Here is a site with sketches of 19th-century Apache and Navajo clothing styles,
and some photos and links
about Indian clothes in general.
The Navajos did not traditionally wear Indian headdresses.
Navajo men usually wore cloth headbands tied around their foreheads instead.
Both men and women wore their hair gathered into a figure-eight shaped bun called a tsiyeel, though some Navajo men did begin cutting their
hair to shoulder-length in the Pueblo style during the early 1900's. Except for certain religious ceremonies, the Navajos didn't paint their faces
or bodies. But they are famous for their beautiful silver and turquoise ornaments, particularly concha belts (made of interconnected
silver medallions), brooches, and jewelry.
Today, many Navajo people still have moccasins or a velveteen blouse, but they
wear modern clothes like jeans instead of breechcloths...
and they only wear traditional regalia on special occasions like a wedding or a dance.
What was Navajo transportation like in the days before cars? Did they paddle canoes?
No--the Navajo Indians weren't coastal people, and rarely traveled by river. Originally they just walked.
There were no horses in North America until colonists brought them over from Europe, so the Navajos used dogs pulling
travois (a kind of drag sled) to help them carry their belongings. Once Europeans brought horses to America, the Navajos
could travel more quickly than before.
What was Navajo food like in the days before supermarkets?
The Navajos were farming people. They raised crops of corn, beans, and squash. Navajo men also hunted deer, antelope,
and small game, while women gathered nuts, fruits, and herbs. After the Spanish introduced domestic sheep and goats, the Navajos began raising
herds of these animals for their meat and wool as well. Here is a website with more information
about Native American agriculture.
What were Navajo weapons and tools like in the past?
Navajo hunters used bows and arrows. In war, Navajo men fired their bows or fought with
spears and rawhide shields. Navajo tools included wooden hoes and rakes for farming, spindles and looms for weaving, and pump
drills for boring holes in turquoise and other beads.
Here is a website with pictures and information about Native American weapons and tools.
What other Native Americans did the Navajo tribe interact with?
The Navajos traded regularly with other tribes of the Southwest. Their favorite trading partners were the
Pueblo tribes. The Pueblo and Navajo Indians exchanged not only trade goods but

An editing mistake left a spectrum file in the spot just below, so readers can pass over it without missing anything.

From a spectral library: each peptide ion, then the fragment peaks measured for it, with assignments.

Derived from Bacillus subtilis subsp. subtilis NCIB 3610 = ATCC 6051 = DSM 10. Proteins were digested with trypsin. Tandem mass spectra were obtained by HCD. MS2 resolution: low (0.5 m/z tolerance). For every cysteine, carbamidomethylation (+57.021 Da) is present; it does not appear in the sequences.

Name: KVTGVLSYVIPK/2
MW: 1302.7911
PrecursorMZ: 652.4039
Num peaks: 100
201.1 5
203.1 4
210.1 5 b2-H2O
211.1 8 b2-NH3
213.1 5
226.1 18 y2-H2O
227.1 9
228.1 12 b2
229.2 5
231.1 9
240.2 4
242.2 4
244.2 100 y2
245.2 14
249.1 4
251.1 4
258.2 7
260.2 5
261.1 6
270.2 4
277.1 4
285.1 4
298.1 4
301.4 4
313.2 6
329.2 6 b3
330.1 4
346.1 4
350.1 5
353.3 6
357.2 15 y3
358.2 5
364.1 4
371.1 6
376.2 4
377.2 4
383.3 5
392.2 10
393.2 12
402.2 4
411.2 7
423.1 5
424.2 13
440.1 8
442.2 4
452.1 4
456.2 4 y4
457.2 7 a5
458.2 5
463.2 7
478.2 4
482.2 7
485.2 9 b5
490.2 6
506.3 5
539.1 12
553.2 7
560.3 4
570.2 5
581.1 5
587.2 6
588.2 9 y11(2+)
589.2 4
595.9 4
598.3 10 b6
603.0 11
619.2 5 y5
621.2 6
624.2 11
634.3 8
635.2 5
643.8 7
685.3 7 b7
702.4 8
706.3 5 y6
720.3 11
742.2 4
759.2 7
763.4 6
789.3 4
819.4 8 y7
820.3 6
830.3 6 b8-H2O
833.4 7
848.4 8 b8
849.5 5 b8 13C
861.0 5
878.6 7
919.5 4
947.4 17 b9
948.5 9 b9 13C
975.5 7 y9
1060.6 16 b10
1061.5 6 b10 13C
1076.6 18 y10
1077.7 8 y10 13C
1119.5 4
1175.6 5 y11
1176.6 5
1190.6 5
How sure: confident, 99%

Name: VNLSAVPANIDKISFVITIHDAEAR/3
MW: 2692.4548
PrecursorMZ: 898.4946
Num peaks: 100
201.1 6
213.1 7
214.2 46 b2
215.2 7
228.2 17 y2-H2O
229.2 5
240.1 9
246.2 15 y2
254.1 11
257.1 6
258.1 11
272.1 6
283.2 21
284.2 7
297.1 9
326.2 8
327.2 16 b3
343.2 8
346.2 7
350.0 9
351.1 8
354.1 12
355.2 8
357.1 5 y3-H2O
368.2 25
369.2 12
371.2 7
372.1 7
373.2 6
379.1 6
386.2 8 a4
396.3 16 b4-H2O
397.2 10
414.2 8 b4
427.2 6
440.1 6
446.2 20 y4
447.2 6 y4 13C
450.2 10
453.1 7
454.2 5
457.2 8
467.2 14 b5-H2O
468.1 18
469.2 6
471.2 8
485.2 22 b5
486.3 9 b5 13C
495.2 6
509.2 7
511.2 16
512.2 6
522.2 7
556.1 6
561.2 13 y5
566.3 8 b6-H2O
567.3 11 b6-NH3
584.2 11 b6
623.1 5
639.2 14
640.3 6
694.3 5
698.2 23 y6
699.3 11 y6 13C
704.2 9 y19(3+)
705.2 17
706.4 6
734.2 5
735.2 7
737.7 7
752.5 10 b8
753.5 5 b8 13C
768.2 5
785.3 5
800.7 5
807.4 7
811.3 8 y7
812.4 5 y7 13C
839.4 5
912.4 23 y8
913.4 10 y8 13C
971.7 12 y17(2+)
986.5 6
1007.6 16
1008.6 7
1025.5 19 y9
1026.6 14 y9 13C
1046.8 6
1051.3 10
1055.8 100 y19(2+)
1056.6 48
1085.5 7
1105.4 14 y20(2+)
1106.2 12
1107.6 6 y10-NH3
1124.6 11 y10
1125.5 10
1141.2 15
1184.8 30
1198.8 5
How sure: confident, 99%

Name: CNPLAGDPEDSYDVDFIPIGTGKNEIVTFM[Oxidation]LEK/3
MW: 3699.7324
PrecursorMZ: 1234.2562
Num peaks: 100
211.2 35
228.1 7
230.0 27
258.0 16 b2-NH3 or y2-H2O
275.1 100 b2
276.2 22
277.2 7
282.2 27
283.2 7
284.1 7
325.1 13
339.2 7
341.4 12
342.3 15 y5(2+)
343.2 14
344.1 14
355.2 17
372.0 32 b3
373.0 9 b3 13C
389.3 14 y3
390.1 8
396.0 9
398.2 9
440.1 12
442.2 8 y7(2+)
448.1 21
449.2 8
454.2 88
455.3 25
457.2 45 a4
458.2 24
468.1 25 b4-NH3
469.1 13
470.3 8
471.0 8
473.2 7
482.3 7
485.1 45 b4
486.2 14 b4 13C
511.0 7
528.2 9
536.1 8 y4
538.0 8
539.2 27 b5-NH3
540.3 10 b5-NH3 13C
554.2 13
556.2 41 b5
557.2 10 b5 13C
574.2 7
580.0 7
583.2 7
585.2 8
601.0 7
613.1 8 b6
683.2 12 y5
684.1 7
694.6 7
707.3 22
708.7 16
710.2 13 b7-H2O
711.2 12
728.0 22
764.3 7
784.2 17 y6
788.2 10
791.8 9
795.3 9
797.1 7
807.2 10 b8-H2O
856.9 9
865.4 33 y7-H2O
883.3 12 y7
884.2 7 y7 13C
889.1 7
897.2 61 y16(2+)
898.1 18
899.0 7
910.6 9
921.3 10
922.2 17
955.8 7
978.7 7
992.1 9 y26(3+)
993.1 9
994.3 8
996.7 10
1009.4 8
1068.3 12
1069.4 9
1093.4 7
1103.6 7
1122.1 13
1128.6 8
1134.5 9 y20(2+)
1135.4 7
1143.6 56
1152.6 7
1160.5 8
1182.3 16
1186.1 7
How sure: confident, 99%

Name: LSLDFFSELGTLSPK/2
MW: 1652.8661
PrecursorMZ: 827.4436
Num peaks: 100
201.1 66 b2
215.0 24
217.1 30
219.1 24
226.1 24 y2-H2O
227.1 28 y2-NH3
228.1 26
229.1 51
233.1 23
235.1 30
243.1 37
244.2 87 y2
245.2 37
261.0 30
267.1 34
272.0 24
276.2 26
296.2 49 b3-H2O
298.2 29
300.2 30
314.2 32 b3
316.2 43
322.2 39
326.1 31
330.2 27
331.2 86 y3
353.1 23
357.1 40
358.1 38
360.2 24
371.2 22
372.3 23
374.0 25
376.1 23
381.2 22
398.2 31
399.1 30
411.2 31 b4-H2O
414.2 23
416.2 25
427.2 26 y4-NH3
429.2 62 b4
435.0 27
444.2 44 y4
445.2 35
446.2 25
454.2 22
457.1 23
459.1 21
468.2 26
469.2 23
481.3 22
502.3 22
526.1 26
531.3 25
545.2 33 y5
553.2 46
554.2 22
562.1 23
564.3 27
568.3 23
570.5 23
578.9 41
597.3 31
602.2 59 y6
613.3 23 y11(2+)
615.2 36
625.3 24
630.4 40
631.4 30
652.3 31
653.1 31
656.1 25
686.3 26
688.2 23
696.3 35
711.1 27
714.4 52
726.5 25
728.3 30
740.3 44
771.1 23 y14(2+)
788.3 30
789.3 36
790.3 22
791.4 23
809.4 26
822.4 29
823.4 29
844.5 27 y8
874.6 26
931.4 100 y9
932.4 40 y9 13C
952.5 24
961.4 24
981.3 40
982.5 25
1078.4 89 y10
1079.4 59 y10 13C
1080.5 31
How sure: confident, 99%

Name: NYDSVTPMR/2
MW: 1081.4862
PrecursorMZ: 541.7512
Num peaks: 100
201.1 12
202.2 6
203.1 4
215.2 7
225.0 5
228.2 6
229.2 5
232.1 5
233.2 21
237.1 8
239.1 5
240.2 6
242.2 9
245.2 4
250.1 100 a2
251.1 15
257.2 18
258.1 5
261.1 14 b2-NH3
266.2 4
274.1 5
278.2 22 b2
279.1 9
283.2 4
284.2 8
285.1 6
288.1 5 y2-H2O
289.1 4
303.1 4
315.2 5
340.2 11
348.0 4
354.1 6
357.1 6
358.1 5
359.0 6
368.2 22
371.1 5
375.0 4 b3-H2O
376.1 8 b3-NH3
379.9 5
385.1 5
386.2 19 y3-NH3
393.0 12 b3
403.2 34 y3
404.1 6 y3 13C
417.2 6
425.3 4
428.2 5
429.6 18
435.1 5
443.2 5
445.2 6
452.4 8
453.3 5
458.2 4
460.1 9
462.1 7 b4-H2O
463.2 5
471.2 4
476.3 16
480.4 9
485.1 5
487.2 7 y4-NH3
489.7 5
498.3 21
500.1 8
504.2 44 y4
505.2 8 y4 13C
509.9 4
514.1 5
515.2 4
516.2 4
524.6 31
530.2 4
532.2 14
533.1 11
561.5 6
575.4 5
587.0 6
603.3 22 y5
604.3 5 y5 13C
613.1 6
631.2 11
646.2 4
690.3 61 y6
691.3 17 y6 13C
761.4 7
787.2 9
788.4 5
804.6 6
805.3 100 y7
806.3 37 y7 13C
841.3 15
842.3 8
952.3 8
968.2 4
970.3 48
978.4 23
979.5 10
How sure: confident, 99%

customs, fashions and technology as well. Other times, the Navajos fought against the Pueblos and other neighboring tribes such as the
Apaches and Utes.
Usually these were raiding battles, not all-out wars. The Navajos had
different ideas about war than Europeans did. The Europeans considered a direct attack honorable but thought sneaking in and stealing things was
cowardly. But to the Navajos, stealthily raiding another tribe's camp was a brave deed because it meant risking their own lives,
but attacking the camp openly would be shameful, because children and old people were likely to be hurt.
What kinds of stories do the Navajos tell?
There are lots of traditional Navajo legends and fairy tales. Storytelling is very important to the
Navajo Indian culture. Here is a Navajo story about the trickster Coyote killing a giant.
Here's a website where you can read more about Navajo mythology.
What about Navajo religion?
Sorry, but we cannot help you with religious information. Religions are too complicated and culturally sensitive to describe appropriately
in only a few simple sentences, and we strongly want to avoid misleading anybody. You can visit this site to learn more about the
or this site about Native American religions in general.
Can you recommend a good book for me to read?
You may enjoy Alice Yazzie's Year,
a historical story about a Navajo girl and her family.
Younger children may like How the Stars Fell into the Sky,
a picture book of a traditional Navajo legend.
Songs from the Loom is an illustrated biography
of a modern Navajo girl which makes a great introduction to Navajo life today.
If you want to know more about Navajo culture and history, two good books are
The Navajos and
First Americans: The Navajo.
Finally, kids with an interest in military history may like to read
based on the true story of how Navajo Marines used their language as a secret code to help the United States win World War II.
You can also browse through our reading list of recommended Native American Indian books in general.
How do I cite your website in my bibliography?
You will need to ask your teacher for the format he or she wants you to use. The authors' names are Laura Redish and
Orrin Lewis and the title of our site is Native Languages of the Americas. We are a nonprofit educational organization
working to preserve and protect Native American languages and culture. You can learn more about our organization
here. Our website was first created in 1998 and last updated in
Thanks for your interest in the Navajo Indian people and their language!